Integrating an Online Formative Teaching Inquiry Tool to Enhance Students’ Learning and Instructor’s Teaching
Grant program: Teaching and Learning Development Grant (TLDG)
Grant recipient: Tun Myint, Faculty of Health Sciences
Project team: Rochelle Tucker, Faculty of Health Sciences, Barbara Berry, Teaching and Learning Centre, and Nathan Milly and Justine Uy, research assistants
Timeframe: April 2-17 to January 2018
Course addressed: HSCI 130 – Foundations of Health Science (Health and Wellness)
Final report: View Tun Myint's final report (PDF)
Description: This project builds on a previous TLDG project which investigated and assessed how student reflection and feedback can enhance students’ learning using a paper and pencil teaching inquiry tool: “muddiest points tool”. (View Tun Myint’s previous project report >>) The findings revealed that the muddiest points tool was effective in enhancing student learning and improving instructor teaching. The findings also revealed that the tool has potential to implement in larger classes and online administration.
Building on this previous project’s findings, the muddiest points tool potential will be further investigated in the following ways:
- Online administration of the muddiest points tool
- Use by an instructor with no prior exposure to the muddiest tool
- Administered in two large lower-level undergraduate courses simultaneously
- The two instructors using the tool will keep a journal to track how they responded to students’ muddiest point assessment (i.e., what they did in class after reading muddiest point responses, how they changed materials or assignments because of muddiest point responses)
- Will online administration make it possible for instructors to use the assessments in the same way, as was done with paper and pencil administration and smaller student numbers?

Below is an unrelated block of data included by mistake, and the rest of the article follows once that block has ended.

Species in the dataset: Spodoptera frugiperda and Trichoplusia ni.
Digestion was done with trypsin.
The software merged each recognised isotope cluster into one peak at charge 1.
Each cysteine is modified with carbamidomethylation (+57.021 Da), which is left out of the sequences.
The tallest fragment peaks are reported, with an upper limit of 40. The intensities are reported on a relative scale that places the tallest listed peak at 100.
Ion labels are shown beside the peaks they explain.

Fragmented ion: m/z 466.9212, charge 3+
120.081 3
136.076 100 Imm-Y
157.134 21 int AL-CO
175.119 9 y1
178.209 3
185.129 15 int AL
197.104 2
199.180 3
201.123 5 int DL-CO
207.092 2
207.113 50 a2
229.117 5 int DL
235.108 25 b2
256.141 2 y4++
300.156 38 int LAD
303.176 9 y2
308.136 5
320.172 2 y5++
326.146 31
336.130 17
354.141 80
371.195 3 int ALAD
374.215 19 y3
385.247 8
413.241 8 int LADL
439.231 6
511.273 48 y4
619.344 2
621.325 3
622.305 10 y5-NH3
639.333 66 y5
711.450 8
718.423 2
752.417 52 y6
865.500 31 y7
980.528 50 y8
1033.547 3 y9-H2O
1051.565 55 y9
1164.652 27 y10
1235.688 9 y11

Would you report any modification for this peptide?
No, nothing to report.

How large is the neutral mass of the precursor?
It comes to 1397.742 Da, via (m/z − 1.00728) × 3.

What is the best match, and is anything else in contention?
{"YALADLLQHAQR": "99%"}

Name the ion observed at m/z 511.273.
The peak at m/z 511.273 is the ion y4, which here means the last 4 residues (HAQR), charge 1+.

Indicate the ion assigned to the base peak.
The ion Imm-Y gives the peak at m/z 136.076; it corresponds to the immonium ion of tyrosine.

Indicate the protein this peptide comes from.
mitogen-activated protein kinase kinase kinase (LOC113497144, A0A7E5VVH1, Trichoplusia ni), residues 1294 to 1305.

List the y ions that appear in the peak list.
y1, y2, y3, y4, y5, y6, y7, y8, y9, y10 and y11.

- How does the instructor new to the muddiest point assessment view the usefulness of it?
- What are the concepts (muddiest points) most frequently mentioned by students in both course sessions?
- Do different instructors receive the same or different muddiest points from students?
- How did the two instructors respond to the student responses to the muddiest point assessment?
- How do students perceive the usefulness of the weekly assessment to their learning?
Knowledge sharing: We will share the findings of this grant at the Faculty of Health Sciences’ Teaching and Learning dialogue workshops. In addition we will share our findings at SFU’s Teaching and Learning Research day, and national and international conferences regarding Teaching and Learning and evaluation, if abstracts/posters are accepted.
Bachmann, M. (2018, January 16). Clear as mud? It never hurts to ask [Blog post]. Retrieved from https://www.sfu.ca/tlc/blog/clear-as-mud-it-never-hurts-to-ask.html
Myint, T. (2017, September). Online formative assessment: Using an online student "muddy point" reflection tool to improve learning and teaching.Poster presented at Making Connections: Celebrating Teaching and Learning Inquiry, Simon Fraser University, Burnaby, BC.
Myint, T. (2017, November). Online formative assessment: Using an online student "muddy point" reflection tool to improve learning and teaching. Presentation at DEMOfest2017: The Art of Assessment, Simon Fraser University, Burnaby, BC.
Keywords: Online; formative; assessment; higher education; muddiest points; double loop feedback; journal; learning reflection; teaching inquiry.